Memorandum of Conversation
DATE: February 22, 1972
TIME: 2:00 p.m.
- Counterpart Meetings Between the Secretary of State and the Foreign Minister of the People’s Republic of China - I
- Chi P’eng-fei - Foreign Minister
- Hsiung Hsiang-hui - Secretary to the Premier (Foreign Affairs)
- Wang Chen - Deputy Director, Information Department
- Ch’ien Ta-yung - Deputy Director, West European, American and Australasian Affairs
- Li Tsung-ying - Leading Member, Research Group
- Ting Yuan-hung - Member, Delegation to the UNGA
- SHEN JO-YUN - Interpreter
- Hu Chuan-chung - Interpreter
- Hu Fang Hsien - Stenographer
- William P. Rogers - Secretary of State
- Marshall Green - Assistant Secretary of State - EA
- Ron Ziegler - Press Secretary to the President
- John Scali - Special Consultant to the President
- Alfred le S. Jenkins - Director for Asian Communist Affairs - EA
- Nicholas Platt - Assistant to the Secretary Charles W. Freeman, Jr. - Interpreter
PLACE: Sinkiang Room, Great Hall of the People, Peking, PRC
COPIES TO: S S/S U EA J
White House - Dr. Kissinger[Page 2]
After an initial exchange of greetings, the Secretary opened the meeting by thanking the Chinese for the graciousness of their welcome. One has to experience Chinese hospitality to understand how well deserved is their world-wide reputation in this regard. It was also now clear to him why the Chinese and American people had such a high regard for each other.
The talks held between Chairman Mao and President Nixon have set the stage for our talks, the Secretary continued. He hoped that the talks could reflect the favorable attitudes of the two peoples for each other. The history of the last 20 years have, he liked to think, been an aberration and not the norm. It was time that we returned to the norm.
Expressing a personal note, the Secretary told the Foreign Minister that everyone on the American side of the table had long felt the need for better relations with the People’s Republic of China (PRC). Of course differences would remain, but the purpose of the talks was to find common ground and make what progress we could. As he had told the Foreign Minister on the way from the airport, the United States is prepared to proceed in any way the Chinese see fit, and at a pace of their choosing. We recognize that the dramatic events we are involved in create practical political problems for both of us. The U.S. is prepared to take these problems into account and accommodate the Chinese standpoint in the actions we take.
It is important, the Secretary continued, to develop a spirit of trust. We are prepared to be both candid and discreet, disclosing only the information about the talks upon which both sides agree. Hoping that both sides could develop procedures for discussing questions informally and tentatively without treating each idea as a firm proposal. The Secretary closed by asking the Chinese how they wished to proceed.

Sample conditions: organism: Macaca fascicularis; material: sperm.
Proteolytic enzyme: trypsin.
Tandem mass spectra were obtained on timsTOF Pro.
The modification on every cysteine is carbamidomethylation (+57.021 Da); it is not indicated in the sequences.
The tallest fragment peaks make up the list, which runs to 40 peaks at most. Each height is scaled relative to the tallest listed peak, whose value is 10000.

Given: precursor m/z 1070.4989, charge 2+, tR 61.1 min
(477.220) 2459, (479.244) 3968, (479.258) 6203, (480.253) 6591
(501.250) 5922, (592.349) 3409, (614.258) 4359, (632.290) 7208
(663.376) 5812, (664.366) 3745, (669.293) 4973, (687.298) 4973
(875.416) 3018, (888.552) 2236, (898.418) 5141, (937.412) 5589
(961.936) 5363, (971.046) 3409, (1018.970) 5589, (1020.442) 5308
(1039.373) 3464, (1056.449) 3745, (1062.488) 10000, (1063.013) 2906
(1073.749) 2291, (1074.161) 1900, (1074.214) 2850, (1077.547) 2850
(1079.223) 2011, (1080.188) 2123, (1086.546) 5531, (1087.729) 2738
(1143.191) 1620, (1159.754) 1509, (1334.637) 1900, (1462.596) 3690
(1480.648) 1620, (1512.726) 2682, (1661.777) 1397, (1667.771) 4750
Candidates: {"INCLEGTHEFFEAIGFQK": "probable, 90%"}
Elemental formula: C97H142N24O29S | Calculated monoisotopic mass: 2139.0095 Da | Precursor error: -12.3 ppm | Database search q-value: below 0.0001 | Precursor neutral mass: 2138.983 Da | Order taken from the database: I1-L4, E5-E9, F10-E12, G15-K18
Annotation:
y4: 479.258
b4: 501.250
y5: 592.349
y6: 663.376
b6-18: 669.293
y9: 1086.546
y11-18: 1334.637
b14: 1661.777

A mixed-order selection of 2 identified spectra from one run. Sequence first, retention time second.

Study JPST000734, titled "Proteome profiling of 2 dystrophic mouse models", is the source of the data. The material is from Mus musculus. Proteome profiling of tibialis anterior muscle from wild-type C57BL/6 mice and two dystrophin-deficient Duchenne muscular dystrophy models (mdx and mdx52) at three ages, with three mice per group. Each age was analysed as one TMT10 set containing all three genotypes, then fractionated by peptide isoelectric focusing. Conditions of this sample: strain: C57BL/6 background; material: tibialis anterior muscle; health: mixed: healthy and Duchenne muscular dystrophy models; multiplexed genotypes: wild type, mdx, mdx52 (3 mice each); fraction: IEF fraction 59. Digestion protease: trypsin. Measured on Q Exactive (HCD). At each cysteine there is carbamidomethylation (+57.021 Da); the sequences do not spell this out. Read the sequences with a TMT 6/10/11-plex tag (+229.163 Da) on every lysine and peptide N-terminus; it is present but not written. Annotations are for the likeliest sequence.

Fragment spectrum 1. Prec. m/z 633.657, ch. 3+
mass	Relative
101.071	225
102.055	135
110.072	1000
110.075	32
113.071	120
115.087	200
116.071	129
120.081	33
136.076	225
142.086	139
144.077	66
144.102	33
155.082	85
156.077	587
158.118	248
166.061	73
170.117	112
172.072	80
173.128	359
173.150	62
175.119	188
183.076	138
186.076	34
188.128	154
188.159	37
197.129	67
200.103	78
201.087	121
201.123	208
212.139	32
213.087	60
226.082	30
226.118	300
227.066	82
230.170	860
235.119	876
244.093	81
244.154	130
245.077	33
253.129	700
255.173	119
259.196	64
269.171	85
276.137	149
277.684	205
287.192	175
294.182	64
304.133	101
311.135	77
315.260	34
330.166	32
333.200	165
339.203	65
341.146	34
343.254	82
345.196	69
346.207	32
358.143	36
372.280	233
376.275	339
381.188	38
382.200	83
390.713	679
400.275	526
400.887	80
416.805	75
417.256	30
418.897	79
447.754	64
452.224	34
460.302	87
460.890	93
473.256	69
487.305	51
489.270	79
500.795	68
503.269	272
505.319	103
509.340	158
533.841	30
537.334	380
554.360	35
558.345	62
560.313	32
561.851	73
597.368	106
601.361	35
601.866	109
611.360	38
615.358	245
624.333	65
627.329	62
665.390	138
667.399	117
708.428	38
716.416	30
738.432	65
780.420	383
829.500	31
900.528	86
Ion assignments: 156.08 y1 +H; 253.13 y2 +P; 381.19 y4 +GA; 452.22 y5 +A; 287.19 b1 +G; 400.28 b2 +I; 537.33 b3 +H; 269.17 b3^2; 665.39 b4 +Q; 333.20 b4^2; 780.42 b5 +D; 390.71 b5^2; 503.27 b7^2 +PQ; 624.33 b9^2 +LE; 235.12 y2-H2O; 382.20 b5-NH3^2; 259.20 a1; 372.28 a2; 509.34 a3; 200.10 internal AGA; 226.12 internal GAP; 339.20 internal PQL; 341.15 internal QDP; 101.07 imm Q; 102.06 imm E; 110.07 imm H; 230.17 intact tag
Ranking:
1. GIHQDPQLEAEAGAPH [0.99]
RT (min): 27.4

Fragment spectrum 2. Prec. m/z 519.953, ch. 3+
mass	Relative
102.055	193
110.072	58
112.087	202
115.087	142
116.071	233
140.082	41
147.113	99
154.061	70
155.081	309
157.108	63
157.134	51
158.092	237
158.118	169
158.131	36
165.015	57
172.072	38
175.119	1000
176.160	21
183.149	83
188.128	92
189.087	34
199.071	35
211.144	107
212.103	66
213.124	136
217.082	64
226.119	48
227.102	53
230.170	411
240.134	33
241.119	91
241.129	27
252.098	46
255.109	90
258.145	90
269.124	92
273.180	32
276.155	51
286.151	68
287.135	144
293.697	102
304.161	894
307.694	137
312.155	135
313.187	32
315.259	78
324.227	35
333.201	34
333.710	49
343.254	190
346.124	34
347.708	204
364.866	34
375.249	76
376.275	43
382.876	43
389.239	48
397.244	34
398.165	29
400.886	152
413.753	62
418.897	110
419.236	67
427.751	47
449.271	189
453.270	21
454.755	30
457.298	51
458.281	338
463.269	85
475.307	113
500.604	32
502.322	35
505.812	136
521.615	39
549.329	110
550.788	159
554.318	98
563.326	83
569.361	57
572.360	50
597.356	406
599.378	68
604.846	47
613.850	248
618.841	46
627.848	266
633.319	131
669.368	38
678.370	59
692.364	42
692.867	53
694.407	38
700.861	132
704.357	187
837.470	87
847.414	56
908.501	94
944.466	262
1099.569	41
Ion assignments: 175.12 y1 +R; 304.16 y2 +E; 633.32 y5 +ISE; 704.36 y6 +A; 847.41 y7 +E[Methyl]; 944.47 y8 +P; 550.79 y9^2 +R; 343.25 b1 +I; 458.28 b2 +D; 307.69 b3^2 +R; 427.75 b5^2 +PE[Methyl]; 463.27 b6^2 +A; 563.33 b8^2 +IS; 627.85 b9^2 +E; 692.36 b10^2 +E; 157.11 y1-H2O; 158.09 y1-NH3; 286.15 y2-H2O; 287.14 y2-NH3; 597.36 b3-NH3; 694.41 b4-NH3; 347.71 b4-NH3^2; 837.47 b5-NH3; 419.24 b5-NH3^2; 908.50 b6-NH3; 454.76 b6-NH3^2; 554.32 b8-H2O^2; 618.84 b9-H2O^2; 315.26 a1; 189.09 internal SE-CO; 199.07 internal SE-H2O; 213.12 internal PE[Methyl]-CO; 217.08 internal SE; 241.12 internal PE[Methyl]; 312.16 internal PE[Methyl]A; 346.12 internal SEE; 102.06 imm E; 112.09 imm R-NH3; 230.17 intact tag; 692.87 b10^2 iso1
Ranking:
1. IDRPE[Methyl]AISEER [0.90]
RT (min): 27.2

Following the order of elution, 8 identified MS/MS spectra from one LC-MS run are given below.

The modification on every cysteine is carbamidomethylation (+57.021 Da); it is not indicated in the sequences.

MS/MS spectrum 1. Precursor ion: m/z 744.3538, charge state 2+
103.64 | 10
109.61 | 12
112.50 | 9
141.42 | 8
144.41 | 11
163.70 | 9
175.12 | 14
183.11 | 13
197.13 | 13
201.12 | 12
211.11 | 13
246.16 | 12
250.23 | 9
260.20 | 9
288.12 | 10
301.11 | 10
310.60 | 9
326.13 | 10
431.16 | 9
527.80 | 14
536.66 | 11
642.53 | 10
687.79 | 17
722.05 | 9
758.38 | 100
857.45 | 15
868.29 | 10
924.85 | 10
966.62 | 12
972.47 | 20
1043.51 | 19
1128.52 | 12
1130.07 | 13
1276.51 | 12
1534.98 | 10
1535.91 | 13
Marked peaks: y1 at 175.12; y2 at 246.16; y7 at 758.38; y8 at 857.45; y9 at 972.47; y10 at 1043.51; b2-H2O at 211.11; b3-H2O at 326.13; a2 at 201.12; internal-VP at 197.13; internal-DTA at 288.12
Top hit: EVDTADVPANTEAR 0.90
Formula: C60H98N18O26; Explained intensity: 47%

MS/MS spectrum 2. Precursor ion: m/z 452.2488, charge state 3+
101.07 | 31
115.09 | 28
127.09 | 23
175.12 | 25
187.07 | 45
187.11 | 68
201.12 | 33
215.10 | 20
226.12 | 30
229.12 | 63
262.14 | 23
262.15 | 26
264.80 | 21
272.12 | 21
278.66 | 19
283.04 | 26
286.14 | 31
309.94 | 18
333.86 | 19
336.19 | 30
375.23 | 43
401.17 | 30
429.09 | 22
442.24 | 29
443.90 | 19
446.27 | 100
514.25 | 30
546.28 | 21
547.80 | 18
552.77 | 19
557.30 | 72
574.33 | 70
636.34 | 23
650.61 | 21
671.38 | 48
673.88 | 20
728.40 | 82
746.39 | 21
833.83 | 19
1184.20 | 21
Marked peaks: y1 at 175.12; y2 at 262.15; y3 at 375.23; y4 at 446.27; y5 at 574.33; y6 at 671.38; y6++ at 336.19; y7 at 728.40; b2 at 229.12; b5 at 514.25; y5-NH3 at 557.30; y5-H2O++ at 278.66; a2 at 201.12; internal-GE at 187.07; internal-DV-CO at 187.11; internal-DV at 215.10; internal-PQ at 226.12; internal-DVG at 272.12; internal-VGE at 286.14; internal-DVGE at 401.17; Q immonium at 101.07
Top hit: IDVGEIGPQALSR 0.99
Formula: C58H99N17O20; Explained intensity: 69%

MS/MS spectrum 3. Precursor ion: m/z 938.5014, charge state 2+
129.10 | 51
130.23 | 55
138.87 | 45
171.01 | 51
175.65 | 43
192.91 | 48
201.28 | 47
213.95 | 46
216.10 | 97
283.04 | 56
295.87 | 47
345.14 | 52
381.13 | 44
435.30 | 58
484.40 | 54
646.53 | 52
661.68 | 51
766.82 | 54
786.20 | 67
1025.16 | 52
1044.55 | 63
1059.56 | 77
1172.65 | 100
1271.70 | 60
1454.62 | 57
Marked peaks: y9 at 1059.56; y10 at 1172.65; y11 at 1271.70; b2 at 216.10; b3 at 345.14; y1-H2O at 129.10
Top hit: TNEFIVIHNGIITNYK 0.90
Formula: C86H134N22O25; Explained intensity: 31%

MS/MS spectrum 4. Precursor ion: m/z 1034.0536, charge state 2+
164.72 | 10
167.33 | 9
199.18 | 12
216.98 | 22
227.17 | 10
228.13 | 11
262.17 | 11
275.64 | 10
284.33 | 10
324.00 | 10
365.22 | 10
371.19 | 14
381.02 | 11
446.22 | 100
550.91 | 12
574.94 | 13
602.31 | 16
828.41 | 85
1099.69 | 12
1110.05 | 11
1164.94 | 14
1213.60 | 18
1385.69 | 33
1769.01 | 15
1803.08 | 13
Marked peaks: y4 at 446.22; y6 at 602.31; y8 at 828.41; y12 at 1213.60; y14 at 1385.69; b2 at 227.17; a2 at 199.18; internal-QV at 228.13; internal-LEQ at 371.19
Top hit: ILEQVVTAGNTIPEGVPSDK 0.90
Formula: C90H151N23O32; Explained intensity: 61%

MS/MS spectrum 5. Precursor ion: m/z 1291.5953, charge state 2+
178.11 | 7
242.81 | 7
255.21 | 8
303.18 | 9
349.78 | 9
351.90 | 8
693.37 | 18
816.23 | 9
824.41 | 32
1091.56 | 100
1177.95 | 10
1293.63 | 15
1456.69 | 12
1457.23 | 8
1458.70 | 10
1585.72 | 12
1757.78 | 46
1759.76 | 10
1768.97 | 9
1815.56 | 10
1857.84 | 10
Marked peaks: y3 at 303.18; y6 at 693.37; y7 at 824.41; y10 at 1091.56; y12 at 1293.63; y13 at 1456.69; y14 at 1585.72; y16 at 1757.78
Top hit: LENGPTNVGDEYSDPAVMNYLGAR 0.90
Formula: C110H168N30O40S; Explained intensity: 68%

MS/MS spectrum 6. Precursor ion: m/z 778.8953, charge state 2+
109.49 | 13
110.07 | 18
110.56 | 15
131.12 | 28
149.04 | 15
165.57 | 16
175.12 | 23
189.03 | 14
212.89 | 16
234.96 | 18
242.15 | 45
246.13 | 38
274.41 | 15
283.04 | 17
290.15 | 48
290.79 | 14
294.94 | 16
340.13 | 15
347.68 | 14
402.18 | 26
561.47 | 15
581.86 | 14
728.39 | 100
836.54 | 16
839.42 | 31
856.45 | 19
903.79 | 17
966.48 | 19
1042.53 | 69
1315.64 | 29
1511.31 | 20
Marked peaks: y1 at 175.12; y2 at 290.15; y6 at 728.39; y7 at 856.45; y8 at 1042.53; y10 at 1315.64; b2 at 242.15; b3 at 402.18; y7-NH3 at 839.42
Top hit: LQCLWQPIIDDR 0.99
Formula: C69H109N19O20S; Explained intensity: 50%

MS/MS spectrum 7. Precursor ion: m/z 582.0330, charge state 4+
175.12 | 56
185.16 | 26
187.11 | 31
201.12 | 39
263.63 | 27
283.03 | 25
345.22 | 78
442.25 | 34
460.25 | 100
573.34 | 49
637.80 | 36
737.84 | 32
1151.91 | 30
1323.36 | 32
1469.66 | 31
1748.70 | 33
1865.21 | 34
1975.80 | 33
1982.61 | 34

Foreign Minister Chi responded by welcoming the Secretary and his delegation and expressing pleasure at the opportunity to exchange views. The task for the [Page 3] counterpart talks, as outlined at the plenary, had been to discuss the specifics of the normalization process. Matters of principle can be touched upon in the course of the specific discussions. As the Premier and President had said, our discussions should be a frank search for common ground which recognized the differences between us.
After an exchange on whether to discuss principles or specifics first, it was agreed that specifics would be the first topic.
The Secretary stated that we could not expect complete normalization. We are looking for an improvement in relations which will move us in the direction of normalization. “Normal” is a difficult word to define. We have relations with some 140 countries. We have problems with all of them. It is difficult to say with which ones of them our relations could be called “normal.” The question before us now is how we can achieve better relations, while recognizing that we have problems and that the difficulties will continue.
The most important gesture, the Secretary continued, has already been made. Your country has invited our President to visit. That beginning having been made, it is now important that we set up some arrangement which will provide for further communication and contacts. These are the points upon which we should begin our specific discussions.
There are a number of ways to achieve better communication and contacts. Before discussing these, the Secretary asked whether the Foreign Minister agreed that this is the topic which should be discussed first.
The Foreign Minister responded that exchanges between peoples were a good way of improving contacts, and that in the absence of diplomatic relations it would be better to concentrate on this means. To the Chinese, normalization means establishment of diplomatic relations. Since we have none, our relations are not normal. We believe that we can take some gradual steps to promote [Page 4] normalization. In the process prior to normalization and the establishment of diplomatic relations we prefer to stick to improvement of people-to-people contacts. The Governments should assist in the process of improving people-to-people contacts, the Foreign Minister concluded.